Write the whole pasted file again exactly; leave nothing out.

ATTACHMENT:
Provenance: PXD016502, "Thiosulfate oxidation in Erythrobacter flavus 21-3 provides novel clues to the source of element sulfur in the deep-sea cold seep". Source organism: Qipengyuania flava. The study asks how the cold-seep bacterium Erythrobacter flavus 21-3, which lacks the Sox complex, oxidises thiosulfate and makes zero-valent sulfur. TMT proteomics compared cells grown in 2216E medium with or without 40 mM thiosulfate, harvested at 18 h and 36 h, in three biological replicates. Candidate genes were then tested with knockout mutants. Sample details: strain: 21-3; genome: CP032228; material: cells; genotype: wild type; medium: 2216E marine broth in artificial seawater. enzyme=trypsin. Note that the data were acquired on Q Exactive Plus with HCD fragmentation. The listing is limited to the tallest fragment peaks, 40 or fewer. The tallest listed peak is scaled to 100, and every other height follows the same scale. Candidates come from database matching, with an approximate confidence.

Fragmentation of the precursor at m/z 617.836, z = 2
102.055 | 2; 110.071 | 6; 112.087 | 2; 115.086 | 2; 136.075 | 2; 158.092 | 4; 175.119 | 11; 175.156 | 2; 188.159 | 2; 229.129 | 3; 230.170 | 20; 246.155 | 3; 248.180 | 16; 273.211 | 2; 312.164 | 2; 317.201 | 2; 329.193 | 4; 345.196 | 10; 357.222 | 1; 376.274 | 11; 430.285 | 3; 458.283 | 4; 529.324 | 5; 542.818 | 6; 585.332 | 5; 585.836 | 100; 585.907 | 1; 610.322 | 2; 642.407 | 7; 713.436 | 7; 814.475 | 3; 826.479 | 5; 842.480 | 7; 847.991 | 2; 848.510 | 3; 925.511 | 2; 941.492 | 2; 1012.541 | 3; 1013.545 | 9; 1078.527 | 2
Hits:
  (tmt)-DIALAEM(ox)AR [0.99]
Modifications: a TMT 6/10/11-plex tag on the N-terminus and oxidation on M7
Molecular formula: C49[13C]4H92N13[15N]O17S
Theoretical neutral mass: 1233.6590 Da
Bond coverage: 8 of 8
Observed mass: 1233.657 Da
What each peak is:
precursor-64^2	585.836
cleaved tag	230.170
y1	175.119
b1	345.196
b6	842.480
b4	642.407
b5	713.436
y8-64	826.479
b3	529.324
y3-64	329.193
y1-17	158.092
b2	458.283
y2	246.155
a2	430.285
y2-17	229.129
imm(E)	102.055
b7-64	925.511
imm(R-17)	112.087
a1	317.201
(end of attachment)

Provenance: PXD016502, "Thiosulfate oxidation in Erythrobacter flavus 21-3 provides novel clues to the source of element sulfur in the deep-sea cold seep". Source organism: Qipengyuania flava. The study asks how the cold-seep bacterium Erythrobacter flavus 21-3, which lacks the Sox complex, oxidises thiosulfate and makes zero-valent sulfur. TMT proteomics compared cells grown in 2216E medium with or without 40 mM thiosulfate, harvested at 18 h and 36 h, in three biological replicates. Candidate genes were then tested with knockout mutants. Sample details: strain: 21-3; genome: CP032228; material: cells; genotype: wild type; medium: 2216E marine broth in artificial seawater. enzyme=trypsin. Note that the data were acquired on Q Exactive Plus with HCD fragmentation. The listing is limited to the tallest fragment peaks, 40 or fewer. The tallest listed peak is scaled to 100, and every other height follows the same scale. Candidates come from database matching, with an approximate confidence.

Fragmentation of the precursor at m/z 617.836, z = 2
102.055 | 2; 110.071 | 6; 112.087 | 2; 115.086 | 2; 136.075 | 2; 158.092 | 4; 175.119 | 11; 175.156 | 2; 188.159 | 2; 229.129 | 3; 230.170 | 20; 246.155 | 3; 248.180 | 16; 273.211 | 2; 312.164 | 2; 317.201 | 2; 329.193 | 4; 345.196 | 10; 357.222 | 1; 376.274 | 11; 430.285 | 3; 458.283 | 4; 529.324 | 5; 542.818 | 6; 585.332 | 5; 585.836 | 100; 585.907 | 1; 610.322 | 2; 642.407 | 7; 713.436 | 7; 814.475 | 3; 826.479 | 5; 842.480 | 7; 847.991 | 2; 848.510 | 3; 925.511 | 2; 941.492 | 2; 1012.541 | 3; 1013.545 | 9; 1078.527 | 2
Hits:
  (tmt)-DIALAEM(ox)AR [0.99]
Modifications: a TMT 6/10/11-plex tag on the N-terminus and oxidation on M7
Molecular formula: C49[13C]4H92N13[15N]O17S
Theoretical neutral mass: 1233.6590 Da
Bond coverage: 8 of 8
Observed mass: 1233.657 Da
What each peak is:
precursor-64^2	585.836
cleaved tag	230.170
y1	175.119
b1	345.196
b6	842.480
b4	642.407
b5	713.436
y8-64	826.479
b3	529.324
y3-64	329.193
y1-17	158.092
b2	458.283
y2	246.155
a2	430.285
y2-17	229.129
imm(E)	102.055
b7-64	925.511
imm(R-17)	112.087
a1	317.201